None of them were successful, in part because I wasn’t serious about any of them.
Pick one side hustle and do it well.
4. Start getting comfortable with social rejection.
After my first breakup, I was so scared to date that I didn’t ask anyone out for 3 years. I was too scared.
This 3 year period did a lot more damage to my social life than that breakup ever could have.
Learning to accept and bounce back from social rejection will give you the ability to navigate all of the most beautiful aspects of the human experience.
5. Learn how to eat properly.
Wrestling definitely gave me a strange relationship with food.
“Eating disorder” isn’t the right word, but from the time I was 14-20, I weighed myself 5–10 times per day. I was obsessed with monitoring my weight, and this obsession had a negative effect on both my physical and mental health.
This is why now, my physical is very important to me.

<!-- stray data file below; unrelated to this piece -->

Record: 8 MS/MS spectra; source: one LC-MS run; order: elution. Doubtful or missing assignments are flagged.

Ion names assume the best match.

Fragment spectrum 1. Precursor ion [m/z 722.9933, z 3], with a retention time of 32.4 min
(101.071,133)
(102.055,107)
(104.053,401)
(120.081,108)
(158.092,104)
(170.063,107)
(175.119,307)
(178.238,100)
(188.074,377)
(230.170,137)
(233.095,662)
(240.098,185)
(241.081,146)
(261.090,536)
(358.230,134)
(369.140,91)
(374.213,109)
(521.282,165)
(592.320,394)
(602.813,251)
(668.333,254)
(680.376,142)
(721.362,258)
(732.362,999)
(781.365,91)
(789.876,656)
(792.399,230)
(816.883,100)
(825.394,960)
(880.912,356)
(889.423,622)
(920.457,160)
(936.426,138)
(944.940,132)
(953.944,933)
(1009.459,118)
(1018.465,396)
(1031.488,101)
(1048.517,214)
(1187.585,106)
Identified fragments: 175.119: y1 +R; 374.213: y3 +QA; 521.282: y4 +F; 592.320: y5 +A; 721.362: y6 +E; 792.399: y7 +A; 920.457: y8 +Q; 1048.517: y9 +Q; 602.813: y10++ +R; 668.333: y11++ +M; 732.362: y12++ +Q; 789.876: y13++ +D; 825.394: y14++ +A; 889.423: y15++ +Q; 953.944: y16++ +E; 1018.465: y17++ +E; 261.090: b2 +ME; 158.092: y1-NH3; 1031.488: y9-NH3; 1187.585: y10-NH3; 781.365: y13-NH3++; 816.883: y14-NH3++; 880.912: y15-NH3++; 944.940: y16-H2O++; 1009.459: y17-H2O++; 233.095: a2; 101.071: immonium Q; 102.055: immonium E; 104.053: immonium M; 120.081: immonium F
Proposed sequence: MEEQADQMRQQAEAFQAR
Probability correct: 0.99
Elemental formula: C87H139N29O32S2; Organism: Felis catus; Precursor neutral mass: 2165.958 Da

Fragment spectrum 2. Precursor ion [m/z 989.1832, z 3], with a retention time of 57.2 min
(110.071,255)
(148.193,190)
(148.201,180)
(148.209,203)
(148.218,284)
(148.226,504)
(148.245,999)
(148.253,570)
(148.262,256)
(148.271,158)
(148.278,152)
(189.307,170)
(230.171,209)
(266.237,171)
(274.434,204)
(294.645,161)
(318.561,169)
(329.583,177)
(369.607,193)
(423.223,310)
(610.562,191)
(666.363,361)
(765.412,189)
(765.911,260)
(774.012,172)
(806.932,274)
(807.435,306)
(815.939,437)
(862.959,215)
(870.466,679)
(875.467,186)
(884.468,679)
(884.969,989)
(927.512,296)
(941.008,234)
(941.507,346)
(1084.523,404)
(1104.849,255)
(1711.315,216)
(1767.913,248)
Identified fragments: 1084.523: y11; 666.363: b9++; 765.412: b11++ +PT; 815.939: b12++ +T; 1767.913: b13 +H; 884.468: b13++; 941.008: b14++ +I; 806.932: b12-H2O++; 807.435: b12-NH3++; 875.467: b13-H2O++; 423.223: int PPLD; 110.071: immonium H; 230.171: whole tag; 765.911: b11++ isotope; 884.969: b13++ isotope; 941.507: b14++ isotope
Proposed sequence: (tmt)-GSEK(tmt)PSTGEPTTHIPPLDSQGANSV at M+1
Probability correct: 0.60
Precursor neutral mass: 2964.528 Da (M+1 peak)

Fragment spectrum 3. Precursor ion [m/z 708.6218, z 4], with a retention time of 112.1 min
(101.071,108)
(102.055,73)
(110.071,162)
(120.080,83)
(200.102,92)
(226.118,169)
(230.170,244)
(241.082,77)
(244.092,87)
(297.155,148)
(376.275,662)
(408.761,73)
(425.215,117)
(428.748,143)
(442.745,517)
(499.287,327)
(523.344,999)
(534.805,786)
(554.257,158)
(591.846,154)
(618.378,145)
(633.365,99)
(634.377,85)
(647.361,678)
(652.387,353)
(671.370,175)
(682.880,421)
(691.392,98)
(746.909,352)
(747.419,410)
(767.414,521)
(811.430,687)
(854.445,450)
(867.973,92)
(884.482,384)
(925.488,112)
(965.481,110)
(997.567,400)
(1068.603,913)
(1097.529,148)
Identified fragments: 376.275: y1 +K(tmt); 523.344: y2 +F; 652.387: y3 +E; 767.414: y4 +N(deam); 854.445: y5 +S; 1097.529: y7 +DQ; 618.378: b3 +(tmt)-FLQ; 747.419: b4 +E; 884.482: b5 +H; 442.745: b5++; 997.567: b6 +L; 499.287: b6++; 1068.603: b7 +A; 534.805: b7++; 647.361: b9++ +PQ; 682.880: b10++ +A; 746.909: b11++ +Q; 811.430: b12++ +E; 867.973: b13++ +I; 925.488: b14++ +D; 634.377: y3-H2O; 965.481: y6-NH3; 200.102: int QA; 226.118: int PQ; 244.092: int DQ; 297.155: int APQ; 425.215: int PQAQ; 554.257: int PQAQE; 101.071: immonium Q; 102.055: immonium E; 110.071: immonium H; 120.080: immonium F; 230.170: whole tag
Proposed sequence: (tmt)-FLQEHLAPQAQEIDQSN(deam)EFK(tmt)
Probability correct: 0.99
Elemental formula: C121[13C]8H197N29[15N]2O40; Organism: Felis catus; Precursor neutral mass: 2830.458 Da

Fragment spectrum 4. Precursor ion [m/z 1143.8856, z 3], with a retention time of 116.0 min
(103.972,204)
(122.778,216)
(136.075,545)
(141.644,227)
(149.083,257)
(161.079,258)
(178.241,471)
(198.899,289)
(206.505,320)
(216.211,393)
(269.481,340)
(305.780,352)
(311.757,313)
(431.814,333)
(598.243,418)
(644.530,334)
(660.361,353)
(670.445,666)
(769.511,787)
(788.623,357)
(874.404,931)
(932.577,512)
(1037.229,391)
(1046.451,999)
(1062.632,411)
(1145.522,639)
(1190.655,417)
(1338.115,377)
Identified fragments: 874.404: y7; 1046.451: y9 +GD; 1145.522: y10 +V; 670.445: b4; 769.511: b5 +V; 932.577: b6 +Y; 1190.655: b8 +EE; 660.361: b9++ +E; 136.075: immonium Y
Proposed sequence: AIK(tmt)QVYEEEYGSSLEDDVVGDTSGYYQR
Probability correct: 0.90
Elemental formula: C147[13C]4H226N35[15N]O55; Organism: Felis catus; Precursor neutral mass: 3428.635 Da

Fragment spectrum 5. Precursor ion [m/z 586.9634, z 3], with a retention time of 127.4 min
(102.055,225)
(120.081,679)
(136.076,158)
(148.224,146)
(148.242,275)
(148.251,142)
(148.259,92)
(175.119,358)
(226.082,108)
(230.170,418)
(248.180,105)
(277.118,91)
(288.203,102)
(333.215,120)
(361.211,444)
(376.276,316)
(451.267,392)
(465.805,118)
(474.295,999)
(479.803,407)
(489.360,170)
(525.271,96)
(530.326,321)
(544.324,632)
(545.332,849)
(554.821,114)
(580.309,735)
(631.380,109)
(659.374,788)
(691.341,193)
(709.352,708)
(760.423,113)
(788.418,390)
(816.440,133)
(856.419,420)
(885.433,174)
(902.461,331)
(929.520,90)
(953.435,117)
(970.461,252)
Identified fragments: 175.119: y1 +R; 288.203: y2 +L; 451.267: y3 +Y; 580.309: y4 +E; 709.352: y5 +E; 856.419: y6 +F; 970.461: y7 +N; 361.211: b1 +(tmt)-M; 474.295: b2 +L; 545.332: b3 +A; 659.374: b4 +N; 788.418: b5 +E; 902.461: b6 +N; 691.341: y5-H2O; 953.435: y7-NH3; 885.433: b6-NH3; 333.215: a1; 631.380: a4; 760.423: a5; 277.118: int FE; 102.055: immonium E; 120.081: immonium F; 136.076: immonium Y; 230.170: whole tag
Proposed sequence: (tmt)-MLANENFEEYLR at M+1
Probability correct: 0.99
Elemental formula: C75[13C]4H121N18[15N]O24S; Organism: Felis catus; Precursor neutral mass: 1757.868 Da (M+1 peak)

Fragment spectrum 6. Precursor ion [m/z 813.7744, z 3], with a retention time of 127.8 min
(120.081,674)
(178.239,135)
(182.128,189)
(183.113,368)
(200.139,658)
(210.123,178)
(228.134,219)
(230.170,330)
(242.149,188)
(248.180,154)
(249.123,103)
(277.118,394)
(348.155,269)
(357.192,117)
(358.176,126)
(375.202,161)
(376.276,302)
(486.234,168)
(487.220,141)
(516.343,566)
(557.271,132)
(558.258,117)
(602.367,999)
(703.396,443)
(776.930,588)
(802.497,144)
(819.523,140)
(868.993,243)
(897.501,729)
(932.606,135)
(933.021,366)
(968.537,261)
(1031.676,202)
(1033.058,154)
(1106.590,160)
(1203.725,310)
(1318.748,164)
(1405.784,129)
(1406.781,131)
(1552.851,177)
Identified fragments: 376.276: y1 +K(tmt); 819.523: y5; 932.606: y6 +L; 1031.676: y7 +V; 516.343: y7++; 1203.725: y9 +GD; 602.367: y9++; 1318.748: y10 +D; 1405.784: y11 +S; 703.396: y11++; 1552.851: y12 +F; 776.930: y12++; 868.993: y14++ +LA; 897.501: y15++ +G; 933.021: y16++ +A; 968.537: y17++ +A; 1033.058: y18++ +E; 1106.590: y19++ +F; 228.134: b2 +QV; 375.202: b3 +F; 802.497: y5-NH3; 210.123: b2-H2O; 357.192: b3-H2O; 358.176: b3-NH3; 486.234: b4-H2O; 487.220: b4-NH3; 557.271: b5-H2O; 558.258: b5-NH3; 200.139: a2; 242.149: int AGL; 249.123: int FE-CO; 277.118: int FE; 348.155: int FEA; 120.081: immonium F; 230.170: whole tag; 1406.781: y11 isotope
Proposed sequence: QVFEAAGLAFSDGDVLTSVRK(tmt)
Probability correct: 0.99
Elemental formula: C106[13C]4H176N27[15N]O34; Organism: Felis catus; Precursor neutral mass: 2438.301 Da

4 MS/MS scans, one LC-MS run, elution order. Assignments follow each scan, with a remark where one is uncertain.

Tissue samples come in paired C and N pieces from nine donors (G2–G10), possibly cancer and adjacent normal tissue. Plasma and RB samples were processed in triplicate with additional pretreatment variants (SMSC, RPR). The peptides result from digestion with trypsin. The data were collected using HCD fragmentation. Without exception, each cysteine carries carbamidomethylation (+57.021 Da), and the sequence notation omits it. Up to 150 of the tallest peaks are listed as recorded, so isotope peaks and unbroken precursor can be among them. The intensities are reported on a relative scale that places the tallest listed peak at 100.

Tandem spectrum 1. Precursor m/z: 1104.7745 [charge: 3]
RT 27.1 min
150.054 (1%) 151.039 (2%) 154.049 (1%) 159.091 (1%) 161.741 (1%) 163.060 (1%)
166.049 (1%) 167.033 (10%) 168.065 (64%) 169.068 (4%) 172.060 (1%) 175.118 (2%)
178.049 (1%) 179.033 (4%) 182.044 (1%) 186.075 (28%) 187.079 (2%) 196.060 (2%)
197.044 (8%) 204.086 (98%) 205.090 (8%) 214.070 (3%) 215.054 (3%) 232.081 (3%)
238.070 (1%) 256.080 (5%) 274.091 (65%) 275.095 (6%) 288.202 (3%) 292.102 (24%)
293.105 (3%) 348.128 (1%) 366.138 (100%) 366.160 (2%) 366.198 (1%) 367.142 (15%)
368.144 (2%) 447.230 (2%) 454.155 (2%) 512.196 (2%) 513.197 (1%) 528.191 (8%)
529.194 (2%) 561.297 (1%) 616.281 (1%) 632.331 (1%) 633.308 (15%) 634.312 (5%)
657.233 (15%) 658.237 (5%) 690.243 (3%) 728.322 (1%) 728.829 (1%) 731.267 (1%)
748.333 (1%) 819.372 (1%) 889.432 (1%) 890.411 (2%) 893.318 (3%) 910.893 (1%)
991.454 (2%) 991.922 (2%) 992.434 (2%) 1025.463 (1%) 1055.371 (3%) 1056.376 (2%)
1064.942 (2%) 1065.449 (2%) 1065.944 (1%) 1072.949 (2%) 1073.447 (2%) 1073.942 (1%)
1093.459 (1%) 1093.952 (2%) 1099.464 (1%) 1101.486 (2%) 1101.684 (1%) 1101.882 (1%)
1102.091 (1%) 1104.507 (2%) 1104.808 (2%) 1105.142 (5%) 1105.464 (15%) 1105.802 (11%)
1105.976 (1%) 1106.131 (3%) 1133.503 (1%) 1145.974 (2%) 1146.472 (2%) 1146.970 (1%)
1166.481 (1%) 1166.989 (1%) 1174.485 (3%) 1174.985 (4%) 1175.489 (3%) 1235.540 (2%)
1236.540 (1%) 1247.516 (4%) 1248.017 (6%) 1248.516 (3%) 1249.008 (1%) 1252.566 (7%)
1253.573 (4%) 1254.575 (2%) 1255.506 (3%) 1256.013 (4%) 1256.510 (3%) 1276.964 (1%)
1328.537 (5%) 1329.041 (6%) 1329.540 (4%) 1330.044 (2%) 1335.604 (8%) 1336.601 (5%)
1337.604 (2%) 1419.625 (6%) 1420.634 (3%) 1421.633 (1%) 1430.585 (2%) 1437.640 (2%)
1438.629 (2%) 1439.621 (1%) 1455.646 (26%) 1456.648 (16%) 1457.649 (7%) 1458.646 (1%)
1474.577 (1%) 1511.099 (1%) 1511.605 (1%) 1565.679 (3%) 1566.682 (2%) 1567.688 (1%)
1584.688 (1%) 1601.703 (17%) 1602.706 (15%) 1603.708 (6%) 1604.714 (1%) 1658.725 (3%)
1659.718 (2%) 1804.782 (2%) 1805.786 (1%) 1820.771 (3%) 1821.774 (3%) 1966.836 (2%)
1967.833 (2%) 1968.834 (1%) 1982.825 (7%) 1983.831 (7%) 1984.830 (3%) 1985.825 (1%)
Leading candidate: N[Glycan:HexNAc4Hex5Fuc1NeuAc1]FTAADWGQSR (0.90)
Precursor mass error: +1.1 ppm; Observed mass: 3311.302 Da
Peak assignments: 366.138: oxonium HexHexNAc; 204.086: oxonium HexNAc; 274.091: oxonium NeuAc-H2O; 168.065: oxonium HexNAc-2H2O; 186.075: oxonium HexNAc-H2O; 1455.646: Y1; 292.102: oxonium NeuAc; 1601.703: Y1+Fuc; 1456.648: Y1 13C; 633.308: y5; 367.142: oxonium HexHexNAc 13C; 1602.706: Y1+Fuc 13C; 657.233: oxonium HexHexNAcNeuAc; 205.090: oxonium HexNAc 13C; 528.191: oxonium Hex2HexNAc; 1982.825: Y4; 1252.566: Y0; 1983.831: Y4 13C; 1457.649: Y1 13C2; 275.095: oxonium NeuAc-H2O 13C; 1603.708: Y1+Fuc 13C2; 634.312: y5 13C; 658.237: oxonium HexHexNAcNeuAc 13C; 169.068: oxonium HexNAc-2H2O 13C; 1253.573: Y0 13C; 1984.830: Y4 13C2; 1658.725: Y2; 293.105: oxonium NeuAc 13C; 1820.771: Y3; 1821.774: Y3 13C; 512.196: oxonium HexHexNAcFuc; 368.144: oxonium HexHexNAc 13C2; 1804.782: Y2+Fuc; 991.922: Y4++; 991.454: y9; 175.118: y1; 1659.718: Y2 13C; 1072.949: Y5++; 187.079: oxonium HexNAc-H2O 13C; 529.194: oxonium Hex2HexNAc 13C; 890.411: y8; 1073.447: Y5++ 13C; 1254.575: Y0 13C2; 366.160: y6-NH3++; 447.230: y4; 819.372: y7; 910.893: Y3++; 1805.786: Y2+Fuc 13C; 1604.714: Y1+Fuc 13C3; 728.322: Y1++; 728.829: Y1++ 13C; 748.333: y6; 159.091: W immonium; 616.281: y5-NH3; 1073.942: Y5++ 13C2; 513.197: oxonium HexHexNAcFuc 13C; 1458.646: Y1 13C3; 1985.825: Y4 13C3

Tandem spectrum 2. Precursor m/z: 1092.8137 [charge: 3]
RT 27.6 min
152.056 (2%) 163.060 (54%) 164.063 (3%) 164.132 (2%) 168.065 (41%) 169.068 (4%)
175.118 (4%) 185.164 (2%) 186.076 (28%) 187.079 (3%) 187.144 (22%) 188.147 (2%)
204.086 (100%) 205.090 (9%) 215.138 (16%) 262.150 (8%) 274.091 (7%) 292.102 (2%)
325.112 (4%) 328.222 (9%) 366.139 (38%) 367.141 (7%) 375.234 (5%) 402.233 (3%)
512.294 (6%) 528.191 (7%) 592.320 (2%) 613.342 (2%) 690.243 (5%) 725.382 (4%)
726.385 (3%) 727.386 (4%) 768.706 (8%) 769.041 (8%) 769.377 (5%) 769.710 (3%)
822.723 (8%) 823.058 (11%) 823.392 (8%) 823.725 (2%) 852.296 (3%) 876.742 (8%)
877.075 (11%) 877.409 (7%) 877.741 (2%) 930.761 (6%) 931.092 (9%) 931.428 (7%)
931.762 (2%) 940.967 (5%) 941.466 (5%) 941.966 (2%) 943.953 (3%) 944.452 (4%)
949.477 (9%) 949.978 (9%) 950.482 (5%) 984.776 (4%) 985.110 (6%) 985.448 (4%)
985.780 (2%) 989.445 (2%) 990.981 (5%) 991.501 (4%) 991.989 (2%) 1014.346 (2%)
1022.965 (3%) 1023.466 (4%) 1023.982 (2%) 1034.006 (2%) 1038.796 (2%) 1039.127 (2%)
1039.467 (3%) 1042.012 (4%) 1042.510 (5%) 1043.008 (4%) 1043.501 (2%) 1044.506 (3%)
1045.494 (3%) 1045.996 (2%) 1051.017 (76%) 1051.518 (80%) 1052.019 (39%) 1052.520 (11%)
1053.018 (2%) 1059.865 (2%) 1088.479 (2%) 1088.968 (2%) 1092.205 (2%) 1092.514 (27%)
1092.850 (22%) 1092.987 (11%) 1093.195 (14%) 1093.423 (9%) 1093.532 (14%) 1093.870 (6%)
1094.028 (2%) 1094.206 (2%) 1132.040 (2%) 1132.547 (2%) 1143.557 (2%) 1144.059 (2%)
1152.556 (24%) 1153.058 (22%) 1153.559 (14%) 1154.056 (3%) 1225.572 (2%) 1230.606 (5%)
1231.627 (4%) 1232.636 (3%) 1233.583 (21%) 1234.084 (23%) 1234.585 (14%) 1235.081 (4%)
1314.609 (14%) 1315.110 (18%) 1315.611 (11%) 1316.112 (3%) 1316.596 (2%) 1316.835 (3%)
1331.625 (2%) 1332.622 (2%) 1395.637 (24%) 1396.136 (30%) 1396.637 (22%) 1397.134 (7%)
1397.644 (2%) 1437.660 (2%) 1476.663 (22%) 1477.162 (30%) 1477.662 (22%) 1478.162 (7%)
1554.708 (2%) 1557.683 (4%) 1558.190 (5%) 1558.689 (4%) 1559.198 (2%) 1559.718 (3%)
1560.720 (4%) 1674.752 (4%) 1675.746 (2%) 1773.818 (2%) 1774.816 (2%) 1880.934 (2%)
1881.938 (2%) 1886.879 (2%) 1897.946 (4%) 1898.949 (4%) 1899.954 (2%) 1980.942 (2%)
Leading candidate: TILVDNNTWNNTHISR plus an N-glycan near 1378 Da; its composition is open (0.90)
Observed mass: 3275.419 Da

6. Prioritize your sleep.
The dumbest things I did in college weren’t going to some party or skipping classes or almost dropping out after every semester.
I did those things, but they didn’t really impact my life that much.
The dumbest thing that I did in college that actually impacted me was that I developed a habit of trying to sleep 6 hours per night while also trying to maintain peak performance.
When you’re 18, you can away with things. When you’re in your early 20s, you think you can get away with the things you got away with at 18. Quicker than you think, not sleeping catches up to you.
At 25, 7–9 hours of sleep every night is essential for me.
7. Commit to reading 25 books per year.
I’m a slow reader. I’ll never be someone who reads a book a week.
However, a few years ago (2020), I made a commitment to read at least 25 books every single year. 2 years later, I’m still going strong.